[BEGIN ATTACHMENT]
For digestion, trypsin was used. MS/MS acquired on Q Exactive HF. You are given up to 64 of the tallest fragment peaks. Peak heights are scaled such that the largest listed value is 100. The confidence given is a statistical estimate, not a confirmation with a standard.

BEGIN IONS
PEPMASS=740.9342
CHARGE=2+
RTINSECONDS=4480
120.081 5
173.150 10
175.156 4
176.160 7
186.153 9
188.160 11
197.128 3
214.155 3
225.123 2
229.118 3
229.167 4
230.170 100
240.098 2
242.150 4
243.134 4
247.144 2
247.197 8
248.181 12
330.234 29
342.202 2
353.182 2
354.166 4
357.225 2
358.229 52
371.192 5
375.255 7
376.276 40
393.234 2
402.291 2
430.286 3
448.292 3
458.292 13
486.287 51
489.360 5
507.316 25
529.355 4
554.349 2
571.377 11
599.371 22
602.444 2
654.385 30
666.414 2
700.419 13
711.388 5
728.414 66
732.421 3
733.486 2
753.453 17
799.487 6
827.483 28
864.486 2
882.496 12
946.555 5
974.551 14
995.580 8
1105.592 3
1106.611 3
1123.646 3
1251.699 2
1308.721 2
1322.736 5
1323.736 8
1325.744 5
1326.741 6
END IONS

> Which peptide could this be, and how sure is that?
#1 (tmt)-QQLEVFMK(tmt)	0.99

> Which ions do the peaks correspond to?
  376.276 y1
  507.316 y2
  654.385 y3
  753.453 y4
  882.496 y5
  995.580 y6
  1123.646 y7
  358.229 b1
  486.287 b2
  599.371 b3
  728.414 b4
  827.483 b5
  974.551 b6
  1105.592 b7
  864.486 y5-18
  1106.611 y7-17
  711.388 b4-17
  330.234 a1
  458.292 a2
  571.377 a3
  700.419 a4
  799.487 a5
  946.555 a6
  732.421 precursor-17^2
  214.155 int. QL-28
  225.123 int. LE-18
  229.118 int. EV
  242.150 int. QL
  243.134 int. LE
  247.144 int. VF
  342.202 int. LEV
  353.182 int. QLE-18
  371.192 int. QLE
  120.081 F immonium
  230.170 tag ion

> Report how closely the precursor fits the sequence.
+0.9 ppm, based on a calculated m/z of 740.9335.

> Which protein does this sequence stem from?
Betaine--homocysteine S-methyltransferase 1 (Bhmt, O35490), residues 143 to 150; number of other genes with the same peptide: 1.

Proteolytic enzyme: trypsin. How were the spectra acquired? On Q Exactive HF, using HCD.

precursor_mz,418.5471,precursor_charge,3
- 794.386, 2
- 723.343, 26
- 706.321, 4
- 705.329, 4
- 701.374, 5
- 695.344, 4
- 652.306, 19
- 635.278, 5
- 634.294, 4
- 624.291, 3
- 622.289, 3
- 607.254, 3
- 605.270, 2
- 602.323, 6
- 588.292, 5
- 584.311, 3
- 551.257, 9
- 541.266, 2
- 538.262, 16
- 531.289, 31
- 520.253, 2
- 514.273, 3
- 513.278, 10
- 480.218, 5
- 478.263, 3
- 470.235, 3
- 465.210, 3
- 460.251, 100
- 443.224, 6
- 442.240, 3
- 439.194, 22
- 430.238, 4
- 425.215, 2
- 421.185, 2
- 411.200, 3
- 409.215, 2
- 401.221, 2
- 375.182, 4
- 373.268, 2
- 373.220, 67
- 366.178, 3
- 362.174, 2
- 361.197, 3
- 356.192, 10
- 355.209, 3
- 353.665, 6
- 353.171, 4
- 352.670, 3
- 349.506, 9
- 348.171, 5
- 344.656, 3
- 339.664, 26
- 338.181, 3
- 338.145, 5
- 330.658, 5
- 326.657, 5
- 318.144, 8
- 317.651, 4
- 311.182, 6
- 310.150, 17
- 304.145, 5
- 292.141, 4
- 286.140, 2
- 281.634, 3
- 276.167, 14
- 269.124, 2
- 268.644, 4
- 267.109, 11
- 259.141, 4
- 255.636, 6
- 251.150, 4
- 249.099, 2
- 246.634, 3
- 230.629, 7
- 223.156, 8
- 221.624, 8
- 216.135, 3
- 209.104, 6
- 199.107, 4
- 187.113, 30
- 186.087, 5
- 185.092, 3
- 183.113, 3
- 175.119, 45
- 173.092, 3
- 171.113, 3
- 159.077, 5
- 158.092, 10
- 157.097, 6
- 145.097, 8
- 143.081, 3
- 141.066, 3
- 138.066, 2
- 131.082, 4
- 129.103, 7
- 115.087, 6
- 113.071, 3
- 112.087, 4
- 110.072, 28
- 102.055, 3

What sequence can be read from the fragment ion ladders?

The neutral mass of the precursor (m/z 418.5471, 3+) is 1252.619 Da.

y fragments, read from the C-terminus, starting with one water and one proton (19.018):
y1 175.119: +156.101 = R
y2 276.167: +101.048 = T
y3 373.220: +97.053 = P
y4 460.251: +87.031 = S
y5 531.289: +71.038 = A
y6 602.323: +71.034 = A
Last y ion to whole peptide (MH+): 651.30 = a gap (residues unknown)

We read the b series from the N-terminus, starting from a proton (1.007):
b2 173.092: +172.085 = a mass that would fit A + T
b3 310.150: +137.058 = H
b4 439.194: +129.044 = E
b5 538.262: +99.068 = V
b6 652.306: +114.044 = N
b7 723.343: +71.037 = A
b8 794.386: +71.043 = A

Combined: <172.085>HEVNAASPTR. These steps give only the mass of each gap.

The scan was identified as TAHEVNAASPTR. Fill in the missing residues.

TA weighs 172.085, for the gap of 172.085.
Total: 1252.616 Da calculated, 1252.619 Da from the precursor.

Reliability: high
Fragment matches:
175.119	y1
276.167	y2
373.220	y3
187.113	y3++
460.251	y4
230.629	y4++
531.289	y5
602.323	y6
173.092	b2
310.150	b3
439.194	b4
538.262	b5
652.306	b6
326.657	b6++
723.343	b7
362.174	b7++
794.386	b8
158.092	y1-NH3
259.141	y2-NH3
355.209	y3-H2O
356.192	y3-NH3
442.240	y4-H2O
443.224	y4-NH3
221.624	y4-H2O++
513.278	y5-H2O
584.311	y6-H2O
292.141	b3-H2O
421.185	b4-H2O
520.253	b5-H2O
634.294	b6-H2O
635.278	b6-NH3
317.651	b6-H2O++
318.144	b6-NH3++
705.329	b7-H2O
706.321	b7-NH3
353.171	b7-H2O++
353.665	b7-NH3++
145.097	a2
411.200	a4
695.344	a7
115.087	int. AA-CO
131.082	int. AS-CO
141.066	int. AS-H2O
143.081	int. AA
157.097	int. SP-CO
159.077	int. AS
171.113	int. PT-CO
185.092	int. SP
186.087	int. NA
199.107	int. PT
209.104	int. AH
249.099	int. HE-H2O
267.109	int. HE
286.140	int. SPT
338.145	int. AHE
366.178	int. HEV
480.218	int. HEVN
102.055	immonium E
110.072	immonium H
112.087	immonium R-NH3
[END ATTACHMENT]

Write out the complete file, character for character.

For digestion, trypsin was used. MS/MS acquired on Q Exactive HF. You are given up to 64 of the tallest fragment peaks. Peak heights are scaled such that the largest listed value is 100. The confidence given is a statistical estimate, not a confirmation with a standard.

BEGIN IONS
PEPMASS=740.9342
CHARGE=2+
RTINSECONDS=4480
120.081 5
173.150 10
175.156 4
176.160 7
186.153 9
188.160 11
197.128 3
214.155 3
225.123 2
229.118 3
229.167 4
230.170 100
240.098 2
242.150 4
243.134 4
247.144 2
247.197 8
248.181 12
330.234 29
342.202 2
353.182 2
354.166 4
357.225 2
358.229 52
371.192 5
375.255 7
376.276 40
393.234 2
402.291 2
430.286 3
448.292 3
458.292 13
486.287 51
489.360 5
507.316 25
529.355 4
554.349 2
571.377 11
599.371 22
602.444 2
654.385 30
666.414 2
700.419 13
711.388 5
728.414 66
732.421 3
733.486 2
753.453 17
799.487 6
827.483 28
864.486 2
882.496 12
946.555 5
974.551 14
995.580 8
1105.592 3
1106.611 3
1123.646 3
1251.699 2
1308.721 2
1322.736 5
1323.736 8
1325.744 5
1326.741 6
END IONS

> Which peptide could this be, and how sure is that?
#1 (tmt)-QQLEVFMK(tmt)	0.99

> Which ions do the peaks correspond to?
  376.276 y1
  507.316 y2
  654.385 y3
  753.453 y4
  882.496 y5
  995.580 y6
  1123.646 y7
  358.229 b1
  486.287 b2
  599.371 b3
  728.414 b4
  827.483 b5
  974.551 b6
  1105.592 b7
  864.486 y5-18
  1106.611 y7-17
  711.388 b4-17
  330.234 a1
  458.292 a2
  571.377 a3
  700.419 a4
  799.487 a5
  946.555 a6
  732.421 precursor-17^2
  214.155 int. QL-28
  225.123 int. LE-18
  229.118 int. EV
  242.150 int. QL
  243.134 int. LE
  247.144 int. VF
  342.202 int. LEV
  353.182 int. QLE-18
  371.192 int. QLE
  120.081 F immonium
  230.170 tag ion

> Report how closely the precursor fits the sequence.
+0.9 ppm, based on a calculated m/z of 740.9335.

> Which protein does this sequence stem from?
Betaine--homocysteine S-methyltransferase 1 (Bhmt, O35490), residues 143 to 150; number of other genes with the same peptide: 1.

Proteolytic enzyme: trypsin. How were the spectra acquired? On Q Exactive HF, using HCD.

precursor_mz,418.5471,precursor_charge,3
- 794.386, 2
- 723.343, 26
- 706.321, 4
- 705.329, 4
- 701.374, 5
- 695.344, 4
- 652.306, 19
- 635.278, 5
- 634.294, 4
- 624.291, 3
- 622.289, 3
- 607.254, 3
- 605.270, 2
- 602.323, 6
- 588.292, 5
- 584.311, 3
- 551.257, 9
- 541.266, 2
- 538.262, 16
- 531.289, 31
- 520.253, 2
- 514.273, 3
- 513.278, 10
- 480.218, 5
- 478.263, 3
- 470.235, 3
- 465.210, 3
- 460.251, 100
- 443.224, 6
- 442.240, 3
- 439.194, 22
- 430.238, 4
- 425.215, 2
- 421.185, 2
- 411.200, 3
- 409.215, 2
- 401.221, 2
- 375.182, 4
- 373.268, 2
- 373.220, 67
- 366.178, 3
- 362.174, 2
- 361.197, 3
- 356.192, 10
- 355.209, 3
- 353.665, 6
- 353.171, 4
- 352.670, 3
- 349.506, 9
- 348.171, 5
- 344.656, 3
- 339.664, 26
- 338.181, 3
- 338.145, 5
- 330.658, 5
- 326.657, 5
- 318.144, 8
- 317.651, 4
- 311.182, 6
- 310.150, 17
- 304.145, 5
- 292.141, 4
- 286.140, 2
- 281.634, 3
- 276.167, 14
- 269.124, 2
- 268.644, 4
- 267.109, 11
- 259.141, 4
- 255.636, 6
- 251.150, 4
- 249.099, 2
- 246.634, 3
- 230.629, 7
- 223.156, 8
- 221.624, 8
- 216.135, 3
- 209.104, 6
- 199.107, 4
- 187.113, 30
- 186.087, 5
- 185.092, 3
- 183.113, 3
- 175.119, 45
- 173.092, 3
- 171.113, 3
- 159.077, 5
- 158.092, 10
- 157.097, 6
- 145.097, 8
- 143.081, 3
- 141.066, 3
- 138.066, 2
- 131.082, 4
- 129.103, 7
- 115.087, 6
- 113.071, 3
- 112.087, 4
- 110.072, 28
- 102.055, 3

What sequence can be read from the fragment ion ladders?

The neutral mass of the precursor (m/z 418.5471, 3+) is 1252.619 Da.

y fragments, read from the C-terminus, starting with one water and one proton (19.018):
y1 175.119: +156.101 = R
y2 276.167: +101.048 = T
y3 373.220: +97.053 = P
y4 460.251: +87.031 = S
y5 531.289: +71.038 = A
y6 602.323: +71.034 = A
Last y ion to whole peptide (MH+): 651.30 = a gap (residues unknown)

We read the b series from the N-terminus, starting from a proton (1.007):
b2 173.092: +172.085 = a mass that would fit A + T
b3 310.150: +137.058 = H
b4 439.194: +129.044 = E
b5 538.262: +99.068 = V
b6 652.306: +114.044 = N
b7 723.343: +71.037 = A
b8 794.386: +71.043 = A

Combined: <172.085>HEVNAASPTR. These steps give only the mass of each gap.

The scan was identified as TAHEVNAASPTR. Fill in the missing residues.

TA weighs 172.085, for the gap of 172.085.
Total: 1252.616 Da calculated, 1252.619 Da from the precursor.

Reliability: high
Fragment matches:
175.119	y1
276.167	y2
373.220	y3
187.113	y3++
460.251	y4
230.629	y4++
531.289	y5
602.323	y6
173.092	b2
310.150	b3
439.194	b4
538.262	b5
652.306	b6
326.657	b6++
723.343	b7
362.174	b7++
794.386	b8
158.092	y1-NH3
259.141	y2-NH3
355.209	y3-H2O
356.192	y3-NH3
442.240	y4-H2O
443.224	y4-NH3
221.624	y4-H2O++
513.278	y5-H2O
584.311	y6-H2O
292.141	b3-H2O
421.185	b4-H2O
520.253	b5-H2O
634.294	b6-H2O
635.278	b6-NH3
317.651	b6-H2O++
318.144	b6-NH3++
705.329	b7-H2O
706.321	b7-NH3
353.171	b7-H2O++
353.665	b7-NH3++
145.097	a2
411.200	a4
695.344	a7
115.087	int. AA-CO
131.082	int. AS-CO
141.066	int. AS-H2O
143.081	int. AA
157.097	int. SP-CO
159.077	int. AS
171.113	int. PT-CO
185.092	int. SP
186.087	int. NA
199.107	int. PT
209.104	int. AH
249.099	int. HE-H2O
267.109	int. HE
286.140	int. SPT
338.145	int. AHE
366.178	int. HEV
480.218	int. HEVN
102.055	immonium E
110.072	immonium H
112.087	immonium R-NH3